Tax specialist delivers "real change" in South Sudan

yambio market
Yambio market, where traders are now contributing to state tax revenues. (Photo: UNDP)

In February 2011, Western Equatoria State established a State Revenue Authority (WESRA), to administer the collection of taxes, as well as customs and excise duties. WESRA marked the beginning of a remarkable process of organisational development, which has seen a transformation of the state government's capacity to collect and manage revenue. Until WESRA was formed, state revenue was virtually zero. In just four months, the State Revenue Authority increased state revenue to approximately US$ 850,000.

UNDP contributed to this achievement through the efforts of its revenue specialist, Olympio Attipoe, who is working in the state Ministry of Finance. Olympio is one of 150 UN Volunteers recruited by UNDP to help state governments build capacity. The UN Volunteers are working in all ten states of South Sudan in areas such as finance management, urban planning, civil engineering and rule of law.

Highlights

  • Olympio is one of 150 UN Volunteers recruited by UNDP to help state governments build capacity.
  • The State Revenue Authority increased state revenue to approximately US$ 850,000 in just four months.
  • The state's Council of Ministers has created a consolidated bank account to allow for deposits across the state.
  • With the help of UNDP, the government of Western Equatoria State has taken some crucial steps towards becoming well administered, responsible, prosperous and accountable to its citizens.

 When he arrived in Western Equatoria, Olympio realized that for the state government to finance public services for the community, the revenue collection agency must dramatically improve its revenue collection and management services.

It was an uphill battle for Olympio.  To boost the new organisation, he worked on improving internal structures, systems, and procedures as well as developing staff skills. Olympio conducted intensive specialized training for the revenue collectors, and is helping to recruit more staff to help manage next year’s budget.  He has developed a reference book and training manual, “Principles of Taxation”, which is to be used by state revenue collectors in training.  WESRA – with input from Olympio – has developed a draft bill and organizational structure to act as a revenue regulatory framework.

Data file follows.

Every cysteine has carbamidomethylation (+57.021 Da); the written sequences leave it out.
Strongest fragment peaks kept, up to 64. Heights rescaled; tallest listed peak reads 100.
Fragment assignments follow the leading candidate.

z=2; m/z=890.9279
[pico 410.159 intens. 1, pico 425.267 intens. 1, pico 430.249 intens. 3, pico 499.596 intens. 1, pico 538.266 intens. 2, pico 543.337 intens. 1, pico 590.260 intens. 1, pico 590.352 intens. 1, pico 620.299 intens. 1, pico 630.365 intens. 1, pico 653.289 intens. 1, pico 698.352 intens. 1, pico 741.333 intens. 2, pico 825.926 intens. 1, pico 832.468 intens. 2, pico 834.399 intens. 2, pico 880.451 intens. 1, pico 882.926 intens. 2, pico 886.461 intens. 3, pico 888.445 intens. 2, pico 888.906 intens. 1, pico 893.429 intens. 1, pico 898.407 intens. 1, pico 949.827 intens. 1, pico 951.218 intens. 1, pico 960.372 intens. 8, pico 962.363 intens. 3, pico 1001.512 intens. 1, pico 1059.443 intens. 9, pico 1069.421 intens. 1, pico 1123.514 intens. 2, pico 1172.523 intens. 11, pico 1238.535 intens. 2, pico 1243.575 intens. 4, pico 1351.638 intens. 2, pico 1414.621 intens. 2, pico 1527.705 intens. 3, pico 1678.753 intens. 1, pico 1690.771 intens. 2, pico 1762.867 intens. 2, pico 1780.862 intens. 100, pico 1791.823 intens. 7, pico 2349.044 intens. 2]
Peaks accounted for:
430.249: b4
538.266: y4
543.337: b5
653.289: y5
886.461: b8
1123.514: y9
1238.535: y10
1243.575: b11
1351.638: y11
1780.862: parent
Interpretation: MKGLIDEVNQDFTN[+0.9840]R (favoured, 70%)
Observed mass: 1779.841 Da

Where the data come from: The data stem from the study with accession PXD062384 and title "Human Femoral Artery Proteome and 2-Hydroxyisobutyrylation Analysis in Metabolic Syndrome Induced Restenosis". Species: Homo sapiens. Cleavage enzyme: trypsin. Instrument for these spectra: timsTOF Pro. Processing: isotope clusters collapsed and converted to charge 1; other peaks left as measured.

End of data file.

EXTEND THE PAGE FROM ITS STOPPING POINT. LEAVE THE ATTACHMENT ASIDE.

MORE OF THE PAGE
Olympio also went on a public awareness drive. He ran a twice-weekly radio program to discuss the importance of revenue collection and public funding for public services. A number of prominent community and religious leaders joined in, including the Paramount Chief of Azande and the Bishop of Yambio who were active speakers on the program.

“We are missing civic education, and our people are ignorant about the importance of taxes.  They need to be taught that the money they raise through taxes can make us grow,” said the Bishop of Yambio, Peter Munda.

Since the big increase in revenue, the state’s Council of Ministers created a consolidated bank account where the revenue from across the state will be deposited. The Council plans to collect a full year of revenue before developing plans to utilize the funds for the benefit of local people, particularly in health and education sectors.

Laurence Sulubia, Director General of WESRA, said, “In the past each government department used to collect taxes and utilize the fund without remitting into a centralized account. The system was inefficient and ineffective as money collected is immediately used without accountability.”  Sulubia welcomed the change, and commended Olympio for the improvements he has overseen in just a few months.  The centralised accounting of revenue is a major step towards preventing corruption and misuse of funds in the state.

Today, with the help of UNDP, the government of Western Equatoria State has taken some crucial steps towards becoming well administered, responsible, prosperous and accountable to its citizens. The state’s Economic Advisor, Gobson Magaya, said the future of revenue collection in the state is promising and growth is certain. “We collected sizable amounts of taxes in a very short time. A real change has occurred. This is the fruit of the UNDP revenue specialist and we are very grateful to him for the high quality and capacity building training workshops he designed. We are glad to have in place the nucleus for a professional revenue structure.”

Olympio believes that the State Revenue Authority is still faced with numerous challenges, including “the capacity and ability of its current staff to perform efficiently and professionally.”  Olympio’s work to improve Western Equatoria State’s financial management and accountability continues through the support of the UN Development Programme.